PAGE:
Ana artists rendering of a system that transmits electric energy wirelessly. Shutterstock.

Rediscovering Tesla: Scientists Work on Wireless Electric Systems

Nikola Tesla worked on a technology to transmit wireless electricity across great distances more than one hundred years ago.


Although wireless charging is already applied, for example, smartphones can’t charge larger objects across greater distances. Now a group of scientists is working on next-level wireless charging technology that could send power over long distances and to moving objects, such as cars. This means that in the not-so-distant future, we could end up seeing electric cars being charged while on the road, or robots that work for us in factories will no longer need to be plugged into recharge to get their juice. With this in mind, a team at Stanford University is developing new technology that is eerily similar, if not identical, to what Nikola Tesla was working on more than one hundred years ago.

Tesla and wireless electricity

In a February 1901 Collier’s Weekly article titled “Talking With Planets,” Tesla described his “system of energy transmission and of telegraphy without the use of wires”:


(using) the Earth itself as the medium for conducting the currents, thus dispensing with wires and all other artificial conductors … a machine which, to explain its operation in plain language, resembled a pump in its action, drawing electricity from the Earth and driving it back into the same at an enormous rate, thus creating ripples or disturbances which, spreading through the Earth as through a wire, could be detected at great distances by carefully attuned receiving circuits. In this manner I was able to transmit to a distance, not only feeble effects for the purposes of signaling, but considerable amounts of energy, and later discoveries I made convinced me that I shall ultimately succeed in conveying power without wires, for industrial purposes, with high economy, and to any distance, however great.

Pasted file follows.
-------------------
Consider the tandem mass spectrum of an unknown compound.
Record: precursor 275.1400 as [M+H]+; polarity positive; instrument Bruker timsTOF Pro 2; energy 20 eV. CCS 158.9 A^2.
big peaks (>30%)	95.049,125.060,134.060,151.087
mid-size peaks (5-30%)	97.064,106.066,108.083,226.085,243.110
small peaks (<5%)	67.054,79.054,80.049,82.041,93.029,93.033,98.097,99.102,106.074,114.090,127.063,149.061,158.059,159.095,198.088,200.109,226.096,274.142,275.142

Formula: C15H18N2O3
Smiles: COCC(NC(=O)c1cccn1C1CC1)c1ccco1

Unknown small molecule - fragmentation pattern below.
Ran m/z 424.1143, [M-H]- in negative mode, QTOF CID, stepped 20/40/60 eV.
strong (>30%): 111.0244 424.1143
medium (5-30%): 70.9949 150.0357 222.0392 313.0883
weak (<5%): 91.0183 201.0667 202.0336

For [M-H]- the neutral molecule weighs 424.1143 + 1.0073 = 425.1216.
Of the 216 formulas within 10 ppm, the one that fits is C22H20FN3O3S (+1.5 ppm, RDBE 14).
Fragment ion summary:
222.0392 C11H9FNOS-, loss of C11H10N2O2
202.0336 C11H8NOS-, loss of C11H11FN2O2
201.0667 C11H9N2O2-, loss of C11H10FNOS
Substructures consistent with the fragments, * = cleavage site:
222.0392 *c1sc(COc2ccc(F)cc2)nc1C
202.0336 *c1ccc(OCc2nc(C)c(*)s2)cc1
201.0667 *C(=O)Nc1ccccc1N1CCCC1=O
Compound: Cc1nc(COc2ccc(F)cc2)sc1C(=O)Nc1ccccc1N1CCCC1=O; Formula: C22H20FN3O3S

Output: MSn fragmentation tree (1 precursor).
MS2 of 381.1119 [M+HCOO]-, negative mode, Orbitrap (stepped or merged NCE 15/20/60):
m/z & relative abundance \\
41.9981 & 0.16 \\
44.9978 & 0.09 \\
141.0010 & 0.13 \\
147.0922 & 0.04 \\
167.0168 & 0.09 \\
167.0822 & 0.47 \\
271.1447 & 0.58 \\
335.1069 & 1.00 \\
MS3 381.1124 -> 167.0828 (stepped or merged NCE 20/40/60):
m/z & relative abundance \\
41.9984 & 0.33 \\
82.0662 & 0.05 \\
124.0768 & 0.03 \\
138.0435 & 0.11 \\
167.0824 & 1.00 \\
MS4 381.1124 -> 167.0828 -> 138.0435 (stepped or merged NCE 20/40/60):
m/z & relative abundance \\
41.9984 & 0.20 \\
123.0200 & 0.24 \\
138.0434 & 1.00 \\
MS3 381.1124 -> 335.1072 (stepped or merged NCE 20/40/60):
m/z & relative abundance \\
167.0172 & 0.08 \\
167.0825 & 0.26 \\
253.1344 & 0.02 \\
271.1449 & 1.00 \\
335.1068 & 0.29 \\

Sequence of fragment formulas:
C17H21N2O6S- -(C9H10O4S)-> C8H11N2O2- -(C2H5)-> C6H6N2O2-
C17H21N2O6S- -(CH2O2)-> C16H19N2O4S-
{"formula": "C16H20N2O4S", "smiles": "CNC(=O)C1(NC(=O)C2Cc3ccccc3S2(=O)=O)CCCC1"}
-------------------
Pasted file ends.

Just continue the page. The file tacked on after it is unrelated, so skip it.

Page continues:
100 years after Nikola Tesla

More than one hundred years after Tesla, scientists are picking up on what the “Father of Electricity” had envisioned. “This is a step forward for a practical and efficient wireless charging system,” said electrical engineer Shanhui Fan, a member of the team developing the technology. Currently, the wireless recharging process uses an apparatus that emits a magnetic field that oscillates at a specific frequency to create a vibration in the magnetic coils of the receiving device. The problem is this resonance frequency is very sensitive to the distance between the source and the receiver, even with minimal changes.

Is progress being made?

For this reason, proximity and immobility are required when charging a device, as in smartphone charging stations. Thus, the technology does not represent an advantage over the existing electric car charging stations. Researchers at Stanford seem to be making progress. In 2017, researchers at Stanford implemented an amplifier and feedback resistor to get the system to automatically adjust the frequency concerning changes in the distance between the charger and the moving object. At that stage, only 10% of the energy that moved through the system was transmitted. Three years of developing technology have gotten them a long way.

Catching up to Nikola Tesla

In the current system design, engineers replaced the old switching mode amplifier with a more complex one that took three years to develop, a reason for the notable improvement in its efficiency. The transmitted energy level is now at around 92%. The basic idea is to adjust the resonant frequency leaving the charger as the target device moves. And while the new system can transmit 10W of power at a distance of 65 centimeters, the researchers don’t think it’s much more of a problem to scale it up to much greater distances. Tesla had the same ambitious ideas more than one hundred years ago, even though he could transmit energy across vast distances with the technology he had already developed in the early 1900s.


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Written by Ivan Petricevic

I've been writing passionately about ancient civilizations, history, alien life, and various other subjects for more than eight years. You may have seen me appear on Discovery Channel's What On Earth series, History Channel's Ancient Aliens, and Gaia's Ancient Civilizations among others.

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